January 29, 2012

The Grey Is A Ferocious Man Vs Nature Movie

While there is an ample amount of wolf punching/slaying/shit talking in Liam Neeson's new flick "The Grey," the film is a lot more than it's simple (yet effective) marketing. This is a movie about what men do when faced with insurmountable odds and trauma. Simply put, who are we in the grand scope of nature? Or in the language of the Liam Neeson action audience: You think you could hang out in the wild with demonic wolves trying to eat you son?

Neeson, at the height of his dramatic and ass kicking powers in this flick, plays John Ottway, a lonesome man who works on an Alaska oil field shooting the wolves that get too close the workers. When the plane the oil workers crashes in the Alaskan tundra, the survivors must fight for their survival against the elements and the man eating wolves that are following their every move. Before I go deeper into why this movie is so fresh, let me just say, that if you have a phobia of flying, you're going to want to peace the hell out of the theater during the plane crash sequence. It's straight up terrifying. Realistic as hell, it's a stunning piece of filmmaking.

Stuck out in the wild, Ottway takes the leadership position amongst the survivors. He both helps dying men come to grips with their end moments, advises strategies for dealing with the fury fiends on their tale, and rapidly puts down mutinies by promising people, in his best "Taken" voice that they will be "swallowing a lot of blood if they fuck with him." Neeson plays the elite alpha male for the first two thirds of them and it's just as satisfying as you'd expect. It's just like his parts in "Batman Begins" or "Phantom Menance" just with more swearing and higher stakes.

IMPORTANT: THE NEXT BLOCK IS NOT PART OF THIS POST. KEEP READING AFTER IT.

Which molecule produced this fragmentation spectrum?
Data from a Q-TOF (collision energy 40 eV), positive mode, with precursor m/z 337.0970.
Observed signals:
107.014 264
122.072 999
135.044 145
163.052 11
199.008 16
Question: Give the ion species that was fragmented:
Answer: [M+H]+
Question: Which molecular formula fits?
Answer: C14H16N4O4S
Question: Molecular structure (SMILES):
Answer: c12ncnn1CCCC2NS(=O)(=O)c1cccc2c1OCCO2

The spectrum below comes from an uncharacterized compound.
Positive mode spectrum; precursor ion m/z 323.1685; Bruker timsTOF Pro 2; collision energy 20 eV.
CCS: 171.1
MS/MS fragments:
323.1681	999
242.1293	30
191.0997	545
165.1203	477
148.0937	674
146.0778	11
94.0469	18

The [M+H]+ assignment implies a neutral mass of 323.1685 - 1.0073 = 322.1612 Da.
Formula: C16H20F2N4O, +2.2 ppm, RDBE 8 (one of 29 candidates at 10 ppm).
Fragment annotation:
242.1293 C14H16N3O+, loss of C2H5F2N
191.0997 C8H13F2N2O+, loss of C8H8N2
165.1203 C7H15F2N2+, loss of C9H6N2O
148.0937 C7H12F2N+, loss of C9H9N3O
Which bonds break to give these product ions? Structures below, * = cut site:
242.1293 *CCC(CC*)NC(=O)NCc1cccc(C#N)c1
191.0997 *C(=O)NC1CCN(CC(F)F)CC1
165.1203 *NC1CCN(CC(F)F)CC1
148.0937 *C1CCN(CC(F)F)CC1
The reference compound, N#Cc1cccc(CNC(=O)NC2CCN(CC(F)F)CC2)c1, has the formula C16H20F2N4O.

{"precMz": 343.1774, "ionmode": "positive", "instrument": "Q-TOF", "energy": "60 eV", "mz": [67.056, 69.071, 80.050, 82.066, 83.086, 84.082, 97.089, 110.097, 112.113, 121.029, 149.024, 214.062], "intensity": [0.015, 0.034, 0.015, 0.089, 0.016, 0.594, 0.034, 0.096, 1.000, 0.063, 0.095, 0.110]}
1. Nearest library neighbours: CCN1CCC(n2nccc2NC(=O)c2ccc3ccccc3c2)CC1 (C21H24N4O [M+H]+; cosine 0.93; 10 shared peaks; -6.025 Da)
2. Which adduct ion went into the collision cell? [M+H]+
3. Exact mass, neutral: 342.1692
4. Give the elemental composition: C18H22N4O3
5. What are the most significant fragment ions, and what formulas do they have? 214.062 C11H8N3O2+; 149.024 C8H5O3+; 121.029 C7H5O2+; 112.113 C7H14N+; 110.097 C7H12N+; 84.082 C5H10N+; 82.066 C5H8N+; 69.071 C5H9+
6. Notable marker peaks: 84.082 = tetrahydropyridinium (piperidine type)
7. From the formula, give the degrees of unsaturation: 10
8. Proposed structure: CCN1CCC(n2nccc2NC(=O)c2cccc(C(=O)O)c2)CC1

But it's the final third of this movie where the movie really shines. The film succeeds at examining just what makes men so tough. Where do they draw their strength? From each other? From God? From some inner determination to survive? By the time the film's ambiguous ending comes snarling at you, every viewer may be examining these things themselves, and that is one of the film's strongest elements.

I wrote a post on Friday "The Grey" presents Neeson with an opportunity to evolve as an action star. I can happily report that he succeeds in doing this, not just because he can add wolves as something he has punched (in addition to jedis, albanians, and super-heroes) but because it adds a much needed level of humanity to his action star persona. Thanks to his thundering performance, he carries this movie to the levels of gritty survival tale you're hoping for, and then delivers even more! 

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